It’s surprising how much tension there can be about something as seemingly mechanical as office hours. But the truth is, it represents your culture and relationships, and partially sets the tone for the work ethic of your church team.
It’s a little complicated to write on this topic because not every group of staff have the same roles and responsibilities. Therefore, different teams have different needs when it comes to office hours.
For example, it’s commonly a good idea for the majority of your administrative and support staff to have regular office hours usually something close to the traditional business times of 8:00 a.m. to 5:00 p.m.
However, in some situations an administrative staff person, for example, a campus administrative assistant, might work four to five hours on a Sunday. There are many reasons why flexibility is helpful in setting what the actual “office” hours are for some staff.
(Note: This post does not address working from home. That is an entirely different subject.)
To be more practical and therefore helpful, this article will concentrate on the pros and cons of church staff that are more ministry focused (rather than administratively focused).
The following is not an argument for a particular schedule but, rather, practical ideas to help you think through what is best for your team.
Before the list of pros, let me suggest that your ministry staff may be served well by some regular office hours together, but not their full work week, and rarely is ministry contained to a 40-hour week. Again, it all depends on what their responsibilities are.
The Pros of Office Hours:
The scope and complexity of the work in large and very large churches is facilitated better with proximity and quick access amongst staff. Again, perhaps not 40+ hours, but a substantial number of hours when the team knows everyone is there.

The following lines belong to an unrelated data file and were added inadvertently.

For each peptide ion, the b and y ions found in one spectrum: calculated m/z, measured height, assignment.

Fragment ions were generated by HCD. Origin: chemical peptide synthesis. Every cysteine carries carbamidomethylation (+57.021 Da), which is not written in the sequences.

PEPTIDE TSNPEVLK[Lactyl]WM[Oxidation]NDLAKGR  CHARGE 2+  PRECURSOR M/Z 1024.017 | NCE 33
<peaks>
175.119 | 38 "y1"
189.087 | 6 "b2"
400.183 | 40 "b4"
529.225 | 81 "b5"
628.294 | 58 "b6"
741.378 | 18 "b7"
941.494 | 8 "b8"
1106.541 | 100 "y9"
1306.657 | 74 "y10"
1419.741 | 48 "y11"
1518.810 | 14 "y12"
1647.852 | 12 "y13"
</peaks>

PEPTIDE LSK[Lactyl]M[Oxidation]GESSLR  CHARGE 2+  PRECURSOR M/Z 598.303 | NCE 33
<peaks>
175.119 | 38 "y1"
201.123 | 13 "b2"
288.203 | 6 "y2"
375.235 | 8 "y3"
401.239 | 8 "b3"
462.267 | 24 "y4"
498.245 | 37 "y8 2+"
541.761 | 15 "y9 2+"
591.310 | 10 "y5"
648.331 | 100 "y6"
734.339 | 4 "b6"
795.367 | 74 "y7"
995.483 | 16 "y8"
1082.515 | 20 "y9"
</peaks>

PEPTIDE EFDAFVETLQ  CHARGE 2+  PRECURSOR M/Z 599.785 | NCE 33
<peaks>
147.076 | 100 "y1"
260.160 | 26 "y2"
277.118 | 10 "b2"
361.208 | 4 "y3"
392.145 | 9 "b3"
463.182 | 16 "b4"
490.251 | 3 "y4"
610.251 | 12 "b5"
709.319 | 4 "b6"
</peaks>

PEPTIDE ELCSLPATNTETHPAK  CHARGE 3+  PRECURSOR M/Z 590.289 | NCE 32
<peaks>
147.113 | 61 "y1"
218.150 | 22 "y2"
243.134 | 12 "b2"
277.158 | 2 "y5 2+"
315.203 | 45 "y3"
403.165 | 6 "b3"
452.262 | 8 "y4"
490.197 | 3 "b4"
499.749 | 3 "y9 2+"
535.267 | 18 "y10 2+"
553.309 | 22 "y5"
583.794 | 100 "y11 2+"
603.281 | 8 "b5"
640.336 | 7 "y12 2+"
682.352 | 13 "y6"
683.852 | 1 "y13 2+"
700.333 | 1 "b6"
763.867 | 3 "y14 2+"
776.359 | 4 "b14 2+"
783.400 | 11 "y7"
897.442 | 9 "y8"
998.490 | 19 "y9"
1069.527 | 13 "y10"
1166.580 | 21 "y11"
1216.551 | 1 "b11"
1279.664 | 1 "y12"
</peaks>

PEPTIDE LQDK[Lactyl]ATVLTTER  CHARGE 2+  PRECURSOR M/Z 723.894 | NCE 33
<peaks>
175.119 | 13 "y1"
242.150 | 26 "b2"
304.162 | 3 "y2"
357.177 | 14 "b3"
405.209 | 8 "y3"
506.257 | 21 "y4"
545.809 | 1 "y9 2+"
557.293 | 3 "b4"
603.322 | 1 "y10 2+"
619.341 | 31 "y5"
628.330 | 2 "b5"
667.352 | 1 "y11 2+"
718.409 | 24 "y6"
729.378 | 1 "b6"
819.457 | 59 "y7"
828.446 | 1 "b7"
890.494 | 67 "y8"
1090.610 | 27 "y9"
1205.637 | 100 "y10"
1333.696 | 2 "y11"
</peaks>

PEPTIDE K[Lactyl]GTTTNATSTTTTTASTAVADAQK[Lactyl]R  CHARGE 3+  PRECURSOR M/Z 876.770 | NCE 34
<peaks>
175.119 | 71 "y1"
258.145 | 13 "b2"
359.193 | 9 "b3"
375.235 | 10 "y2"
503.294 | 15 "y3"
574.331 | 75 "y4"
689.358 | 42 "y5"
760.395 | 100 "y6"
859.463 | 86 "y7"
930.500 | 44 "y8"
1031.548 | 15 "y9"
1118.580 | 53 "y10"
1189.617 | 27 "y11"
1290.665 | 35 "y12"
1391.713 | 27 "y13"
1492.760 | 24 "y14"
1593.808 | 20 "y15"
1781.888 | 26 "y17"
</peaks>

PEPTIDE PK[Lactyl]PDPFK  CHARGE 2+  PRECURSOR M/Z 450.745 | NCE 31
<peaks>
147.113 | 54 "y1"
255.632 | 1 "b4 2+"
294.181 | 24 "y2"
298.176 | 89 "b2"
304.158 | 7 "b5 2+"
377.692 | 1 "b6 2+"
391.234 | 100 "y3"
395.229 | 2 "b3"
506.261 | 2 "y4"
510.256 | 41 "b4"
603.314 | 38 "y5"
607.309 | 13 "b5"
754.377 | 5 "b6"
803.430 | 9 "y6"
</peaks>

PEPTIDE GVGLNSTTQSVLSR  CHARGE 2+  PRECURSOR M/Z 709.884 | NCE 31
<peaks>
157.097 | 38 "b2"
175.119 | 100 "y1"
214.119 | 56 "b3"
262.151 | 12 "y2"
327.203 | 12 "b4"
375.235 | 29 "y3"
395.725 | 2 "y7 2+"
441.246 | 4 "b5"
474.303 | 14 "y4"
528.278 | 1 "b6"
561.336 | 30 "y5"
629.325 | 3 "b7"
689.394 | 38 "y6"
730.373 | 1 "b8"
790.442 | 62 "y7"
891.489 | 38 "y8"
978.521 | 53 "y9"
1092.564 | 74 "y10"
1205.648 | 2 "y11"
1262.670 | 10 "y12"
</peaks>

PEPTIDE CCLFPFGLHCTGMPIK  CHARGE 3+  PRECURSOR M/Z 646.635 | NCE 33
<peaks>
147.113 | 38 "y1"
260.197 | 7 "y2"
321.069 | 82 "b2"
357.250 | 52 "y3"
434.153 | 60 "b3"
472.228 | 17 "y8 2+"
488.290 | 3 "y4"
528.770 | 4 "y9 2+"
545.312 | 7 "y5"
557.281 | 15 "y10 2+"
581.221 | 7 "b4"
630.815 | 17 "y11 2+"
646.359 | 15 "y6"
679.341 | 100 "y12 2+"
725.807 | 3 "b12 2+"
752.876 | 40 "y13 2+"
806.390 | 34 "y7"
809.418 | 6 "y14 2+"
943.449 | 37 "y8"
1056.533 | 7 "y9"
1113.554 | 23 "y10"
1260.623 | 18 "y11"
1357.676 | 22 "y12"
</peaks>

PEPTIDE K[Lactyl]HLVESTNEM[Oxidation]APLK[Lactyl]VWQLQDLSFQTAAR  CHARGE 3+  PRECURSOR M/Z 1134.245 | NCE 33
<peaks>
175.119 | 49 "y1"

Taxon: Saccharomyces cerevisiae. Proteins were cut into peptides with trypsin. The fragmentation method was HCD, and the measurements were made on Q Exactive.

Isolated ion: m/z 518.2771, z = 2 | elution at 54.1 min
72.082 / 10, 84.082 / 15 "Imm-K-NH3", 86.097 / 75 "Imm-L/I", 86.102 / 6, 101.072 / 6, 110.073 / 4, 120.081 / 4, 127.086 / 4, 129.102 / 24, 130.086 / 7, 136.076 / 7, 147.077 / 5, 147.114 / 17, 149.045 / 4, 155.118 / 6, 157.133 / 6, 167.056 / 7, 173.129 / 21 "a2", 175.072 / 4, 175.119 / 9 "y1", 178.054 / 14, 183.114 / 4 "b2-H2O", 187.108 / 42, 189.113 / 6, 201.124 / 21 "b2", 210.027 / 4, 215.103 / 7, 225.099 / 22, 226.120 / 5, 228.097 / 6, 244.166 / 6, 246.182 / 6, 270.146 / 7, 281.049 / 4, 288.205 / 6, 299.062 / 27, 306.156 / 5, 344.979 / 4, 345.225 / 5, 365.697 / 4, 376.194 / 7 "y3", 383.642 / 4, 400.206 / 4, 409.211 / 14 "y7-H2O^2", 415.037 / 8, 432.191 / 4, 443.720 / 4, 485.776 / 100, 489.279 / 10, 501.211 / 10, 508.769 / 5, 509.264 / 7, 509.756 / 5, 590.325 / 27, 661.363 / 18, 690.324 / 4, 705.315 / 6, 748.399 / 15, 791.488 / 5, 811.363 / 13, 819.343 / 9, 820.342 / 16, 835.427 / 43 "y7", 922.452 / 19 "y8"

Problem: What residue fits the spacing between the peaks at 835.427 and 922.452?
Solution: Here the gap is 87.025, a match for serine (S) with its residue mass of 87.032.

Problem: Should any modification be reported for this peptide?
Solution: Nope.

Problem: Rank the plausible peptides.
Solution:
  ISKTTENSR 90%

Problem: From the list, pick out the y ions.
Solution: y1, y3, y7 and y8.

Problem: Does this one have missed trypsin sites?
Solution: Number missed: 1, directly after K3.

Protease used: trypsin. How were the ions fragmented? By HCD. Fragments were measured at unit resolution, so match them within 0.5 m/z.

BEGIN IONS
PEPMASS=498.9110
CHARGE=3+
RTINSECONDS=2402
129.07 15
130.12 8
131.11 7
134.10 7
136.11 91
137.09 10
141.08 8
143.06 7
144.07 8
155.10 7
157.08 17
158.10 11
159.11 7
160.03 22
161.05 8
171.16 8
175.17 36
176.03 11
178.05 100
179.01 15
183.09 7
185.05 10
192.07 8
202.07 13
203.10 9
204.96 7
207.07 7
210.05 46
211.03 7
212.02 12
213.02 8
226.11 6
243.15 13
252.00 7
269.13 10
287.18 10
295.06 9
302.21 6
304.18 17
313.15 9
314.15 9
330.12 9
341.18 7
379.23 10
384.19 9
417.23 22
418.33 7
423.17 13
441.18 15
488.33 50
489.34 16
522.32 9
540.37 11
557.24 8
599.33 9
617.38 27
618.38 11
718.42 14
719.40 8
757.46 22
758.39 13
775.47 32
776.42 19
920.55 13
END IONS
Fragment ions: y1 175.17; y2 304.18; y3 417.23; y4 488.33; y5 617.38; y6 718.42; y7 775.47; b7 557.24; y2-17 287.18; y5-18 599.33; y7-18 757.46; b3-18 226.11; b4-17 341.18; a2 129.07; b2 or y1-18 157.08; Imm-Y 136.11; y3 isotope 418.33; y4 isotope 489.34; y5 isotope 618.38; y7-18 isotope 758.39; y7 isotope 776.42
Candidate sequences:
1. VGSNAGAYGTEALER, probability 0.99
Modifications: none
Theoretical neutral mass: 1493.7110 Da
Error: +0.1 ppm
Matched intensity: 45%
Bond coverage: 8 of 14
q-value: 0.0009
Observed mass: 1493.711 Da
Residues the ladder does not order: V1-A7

2) Teams who are project-based are served well by set office hours.
The idea here is that if a particular member of the team is not present, the project gets delayed and off schedule. It can then impact morale because others must scramble to make up for the person not present.
3) Overall communication is enhanced through regular office hours.
It’s difficult to over-communicate on a church staff. When the staff has regular hours together, they are naturally more apt to communicate more often and therefore catch and correct things quickly.
It’s much easier to maintain and cultivate positive and productive working relationships with consistent time together.
The Cons of Office Hours:
1) Office hours can be used as a substitute for trust and accountability.
If you don’t trust that your staff are working, then you have the wrong staff. If there is an individual issue, address that person, don’t set a policy. Trust and accountability are never truly fostered by policy.
2) Ministry scheduling does not fit into the standard 8:00 a.m. to 5:00 p.m. time structure.
A significant amount of ministry takes place outside the normal business hours.
Sunday is the obvious example. Depending on the size of your church, ministry staff can easily work anywhere from four to 10, even 12, hours on a Sunday.
Student ministry is often during the week and sometimes multiple nights a week, ministry training is often on an evening, etc.
3) The needs of people cannot always be met at or in the church building.
From hospital visits to weddings, funerals and community gatherings like fundraisers and board meetings, plus evangelistic connections, etc., much of ministry takes place away from the church building and happens at irregular hours.
4) Personal productivity isn’t always maximized by set hours.
I’ve addressed the importance of the team being together in the pros section, but not every staff member is wired the same way.
The work hours for individual staff members might be better maximized by allowing them to work according to their personality. For example, some might flourish by starting at 6:30 a.m. and going home earlier in the day. Others might be more productive by starting at 9:00 a.m. or even 10:00 a.m. and going home early evening.
So, what about your church staff teams? What is best for you?
I’d love to read a comment from you. What pro or con would you add to either list?
This article originally appeared here.